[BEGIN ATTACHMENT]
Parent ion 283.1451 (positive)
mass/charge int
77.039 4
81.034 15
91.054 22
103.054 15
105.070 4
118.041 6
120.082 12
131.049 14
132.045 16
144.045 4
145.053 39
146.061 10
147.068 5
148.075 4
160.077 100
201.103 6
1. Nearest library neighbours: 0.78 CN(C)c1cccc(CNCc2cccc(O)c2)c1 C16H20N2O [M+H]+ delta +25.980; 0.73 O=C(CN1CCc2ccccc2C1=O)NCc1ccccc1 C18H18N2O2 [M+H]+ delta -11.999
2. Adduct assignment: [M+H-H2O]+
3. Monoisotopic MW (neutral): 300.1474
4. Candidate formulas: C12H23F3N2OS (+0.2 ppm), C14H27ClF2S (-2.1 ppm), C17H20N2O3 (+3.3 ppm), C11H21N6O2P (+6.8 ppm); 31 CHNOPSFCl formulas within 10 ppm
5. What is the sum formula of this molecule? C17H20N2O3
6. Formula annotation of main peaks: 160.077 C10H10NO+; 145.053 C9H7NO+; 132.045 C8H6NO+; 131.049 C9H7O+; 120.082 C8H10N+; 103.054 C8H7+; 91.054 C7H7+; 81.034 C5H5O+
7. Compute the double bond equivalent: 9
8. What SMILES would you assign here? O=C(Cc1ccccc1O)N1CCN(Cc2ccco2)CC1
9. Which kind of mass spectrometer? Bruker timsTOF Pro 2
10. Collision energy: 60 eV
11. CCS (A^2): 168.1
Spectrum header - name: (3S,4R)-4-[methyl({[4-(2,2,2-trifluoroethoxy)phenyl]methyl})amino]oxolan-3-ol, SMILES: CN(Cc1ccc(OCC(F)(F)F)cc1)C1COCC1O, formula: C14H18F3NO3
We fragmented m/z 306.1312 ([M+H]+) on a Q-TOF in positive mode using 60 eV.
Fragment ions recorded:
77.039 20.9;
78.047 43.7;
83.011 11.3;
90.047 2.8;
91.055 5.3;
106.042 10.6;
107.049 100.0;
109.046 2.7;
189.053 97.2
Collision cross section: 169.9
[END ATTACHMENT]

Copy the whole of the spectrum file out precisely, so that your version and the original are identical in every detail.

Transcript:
Parent ion 283.1451 (positive)
mass/charge int
77.039 4
81.034 15
91.054 22
103.054 15
105.070 4
118.041 6
120.082 12
131.049 14
132.045 16
144.045 4
145.053 39
146.061 10
147.068 5
148.075 4
160.077 100
201.103 6
1. Nearest library neighbours: 0.78 CN(C)c1cccc(CNCc2cccc(O)c2)c1 C16H20N2O [M+H]+ delta +25.980; 0.73 O=C(CN1CCc2ccccc2C1=O)NCc1ccccc1 C18H18N2O2 [M+H]+ delta -11.999
2. Adduct assignment: [M+H-H2O]+
3. Monoisotopic MW (neutral): 300.1474
4. Candidate formulas: C12H23F3N2OS (+0.2 ppm), C14H27ClF2S (-2.1 ppm), C17H20N2O3 (+3.3 ppm), C11H21N6O2P (+6.8 ppm); 31 CHNOPSFCl formulas within 10 ppm
5. What is the sum formula of this molecule? C17H20N2O3
6. Formula annotation of main peaks: 160.077 C10H10NO+; 145.053 C9H7NO+; 132.045 C8H6NO+; 131.049 C9H7O+; 120.082 C8H10N+; 103.054 C8H7+; 91.054 C7H7+; 81.034 C5H5O+
7. Compute the double bond equivalent: 9
8. What SMILES would you assign here? O=C(Cc1ccccc1O)N1CCN(Cc2ccco2)CC1
9. Which kind of mass spectrometer? Bruker timsTOF Pro 2
10. Collision energy: 60 eV
11. CCS (A^2): 168.1
Spectrum header - name: (3S,4R)-4-[methyl({[4-(2,2,2-trifluoroethoxy)phenyl]methyl})amino]oxolan-3-ol, SMILES: CN(Cc1ccc(OCC(F)(F)F)cc1)C1COCC1O, formula: C14H18F3NO3
We fragmented m/z 306.1312 ([M+H]+) on a Q-TOF in positive mode using 60 eV.
Fragment ions recorded:
77.039 20.9;
78.047 43.7;
83.011 11.3;
90.047 2.8;
91.055 5.3;
106.042 10.6;
107.049 100.0;
109.046 2.7;
189.053 97.2
Collision cross section: 169.9